JULY 3RD, 2016: FOURTEENTH SUNDAY OF THE YEAR
Thus says the LORD:
Rejoice with Jerusalem and be glad because of her,
all you who love her;
exult, exult with her,
all you who were mourning over her!
Oh, that you may suck fully
of the milk of her comfort,
that you may nurse with delight
at her abundant breasts!
For thus says the LORD:
Lo, I will spread prosperity over Jerusalem like a river,
and the wealth of the nations like an overflowing torrent.
As nurslings, you shall be carried in her arms,
and fondled in her lap;
as a mother comforts her child,
so will I comfort you;
in Jerusalem you shall find your comfort.
When you see this, your heart shall rejoice
and your bodies flourish like the grass;
the LORD's power shall be known to his servants.
Brothers and sisters:
May I never boast except in the cross of our Lord Jesus Christ,
through which the world has been crucified to me,
and I to the world.
For neither does circumcision mean anything, nor does uncircumcision,
but only a new creation.
Peace and mercy be to all who follow this rule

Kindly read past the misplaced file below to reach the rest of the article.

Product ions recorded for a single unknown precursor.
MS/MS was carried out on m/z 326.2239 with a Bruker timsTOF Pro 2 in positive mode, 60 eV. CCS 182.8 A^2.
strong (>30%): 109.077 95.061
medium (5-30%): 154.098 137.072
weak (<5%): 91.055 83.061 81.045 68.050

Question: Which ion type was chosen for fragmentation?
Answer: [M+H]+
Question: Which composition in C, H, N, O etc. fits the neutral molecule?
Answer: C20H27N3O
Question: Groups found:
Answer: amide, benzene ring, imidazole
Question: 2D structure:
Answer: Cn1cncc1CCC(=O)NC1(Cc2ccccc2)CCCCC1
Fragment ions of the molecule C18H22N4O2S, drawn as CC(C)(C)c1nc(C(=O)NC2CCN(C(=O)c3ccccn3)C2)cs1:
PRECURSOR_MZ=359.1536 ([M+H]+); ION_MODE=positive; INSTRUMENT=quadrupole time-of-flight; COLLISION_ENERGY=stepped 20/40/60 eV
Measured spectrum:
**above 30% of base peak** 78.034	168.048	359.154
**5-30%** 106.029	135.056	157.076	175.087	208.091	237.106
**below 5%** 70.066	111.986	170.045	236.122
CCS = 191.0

and to the Israel of God.
From now on, let no one make troubles for me;
for I bear the marks of Jesus on my body.
The grace of our Lord Jesus Christ be with your spirit,
brothers and sisters. Amen.
At that time the Lord appointed seventy-two others
whom he sent ahead of him in pairs
to every town and place he intended to visit.
He said to them,
"The harvest is abundant but the laborers are few;
so ask the master of the harvest
to send out laborers for his harvest.
Go on your way;
behold, I am sending you like lambs among wolves.
Carry no money bag, no sack, no sandals;
and greet no one along the way.
Into whatever house you enter, first say,
'Peace to this household.'
If a peaceful person lives there,
your peace will rest on him;
but if not, it will return to you.
Stay in the same house and eat and drink what is offered to you,
for the laborer deserves his payment.
Do not move about from one house to another.
Whatever town you enter and they welcome you,
eat what is set before you,
cure the sick in it and say to them,
'The kingdom of God is at hand for you.'